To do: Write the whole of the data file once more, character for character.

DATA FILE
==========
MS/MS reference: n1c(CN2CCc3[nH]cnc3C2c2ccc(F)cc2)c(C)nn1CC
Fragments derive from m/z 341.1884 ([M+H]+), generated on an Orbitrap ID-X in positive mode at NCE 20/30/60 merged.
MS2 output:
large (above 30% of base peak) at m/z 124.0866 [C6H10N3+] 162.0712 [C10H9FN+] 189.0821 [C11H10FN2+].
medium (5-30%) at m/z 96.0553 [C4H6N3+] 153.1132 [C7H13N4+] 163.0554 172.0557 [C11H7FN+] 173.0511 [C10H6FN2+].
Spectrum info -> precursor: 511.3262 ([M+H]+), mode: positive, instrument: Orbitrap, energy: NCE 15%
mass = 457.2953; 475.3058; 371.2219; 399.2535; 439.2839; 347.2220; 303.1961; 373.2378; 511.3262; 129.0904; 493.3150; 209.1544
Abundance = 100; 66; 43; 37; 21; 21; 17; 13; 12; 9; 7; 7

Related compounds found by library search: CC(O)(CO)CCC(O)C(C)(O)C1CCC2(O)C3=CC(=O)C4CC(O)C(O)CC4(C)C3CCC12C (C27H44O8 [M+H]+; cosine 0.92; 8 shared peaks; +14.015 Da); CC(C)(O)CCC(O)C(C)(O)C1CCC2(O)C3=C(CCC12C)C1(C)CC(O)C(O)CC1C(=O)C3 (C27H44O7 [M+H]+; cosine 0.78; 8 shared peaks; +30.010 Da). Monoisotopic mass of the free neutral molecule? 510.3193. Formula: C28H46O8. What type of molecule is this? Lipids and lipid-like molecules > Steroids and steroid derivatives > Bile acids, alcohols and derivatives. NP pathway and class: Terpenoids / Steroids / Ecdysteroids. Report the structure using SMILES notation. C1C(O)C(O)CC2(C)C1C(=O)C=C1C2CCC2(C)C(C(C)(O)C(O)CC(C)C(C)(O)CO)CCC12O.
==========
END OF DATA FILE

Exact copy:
MS/MS reference: n1c(CN2CCc3[nH]cnc3C2c2ccc(F)cc2)c(C)nn1CC
Fragments derive from m/z 341.1884 ([M+H]+), generated on an Orbitrap ID-X in positive mode at NCE 20/30/60 merged.
MS2 output:
large (above 30% of base peak) at m/z 124.0866 [C6H10N3+] 162.0712 [C10H9FN+] 189.0821 [C11H10FN2+].
medium (5-30%) at m/z 96.0553 [C4H6N3+] 153.1132 [C7H13N4+] 163.0554 172.0557 [C11H7FN+] 173.0511 [C10H6FN2+].
Spectrum info -> precursor: 511.3262 ([M+H]+), mode: positive, instrument: Orbitrap, energy: NCE 15%
mass = 457.2953; 475.3058; 371.2219; 399.2535; 439.2839; 347.2220; 303.1961; 373.2378; 511.3262; 129.0904; 493.3150; 209.1544
Abundance = 100; 66; 43; 37; 21; 21; 17; 13; 12; 9; 7; 7

Related compounds found by library search: CC(O)(CO)CCC(O)C(C)(O)C1CCC2(O)C3=CC(=O)C4CC(O)C(O)CC4(C)C3CCC12C (C27H44O8 [M+H]+; cosine 0.92; 8 shared peaks; +14.015 Da); CC(C)(O)CCC(O)C(C)(O)C1CCC2(O)C3=C(CCC12C)C1(C)CC(O)C(O)CC1C(=O)C3 (C27H44O7 [M+H]+; cosine 0.78; 8 shared peaks; +30.010 Da). Monoisotopic mass of the free neutral molecule? 510.3193. Formula: C28H46O8. What type of molecule is this? Lipids and lipid-like molecules > Steroids and steroid derivatives > Bile acids, alcohols and derivatives. NP pathway and class: Terpenoids / Steroids / Ecdysteroids. Report the structure using SMILES notation. C1C(O)C(O)CC2(C)C1C(=O)C=C1C2CCC2(C)C(C(C)(O)C(O)CC(C)C(C)(O)CO)CCC12O.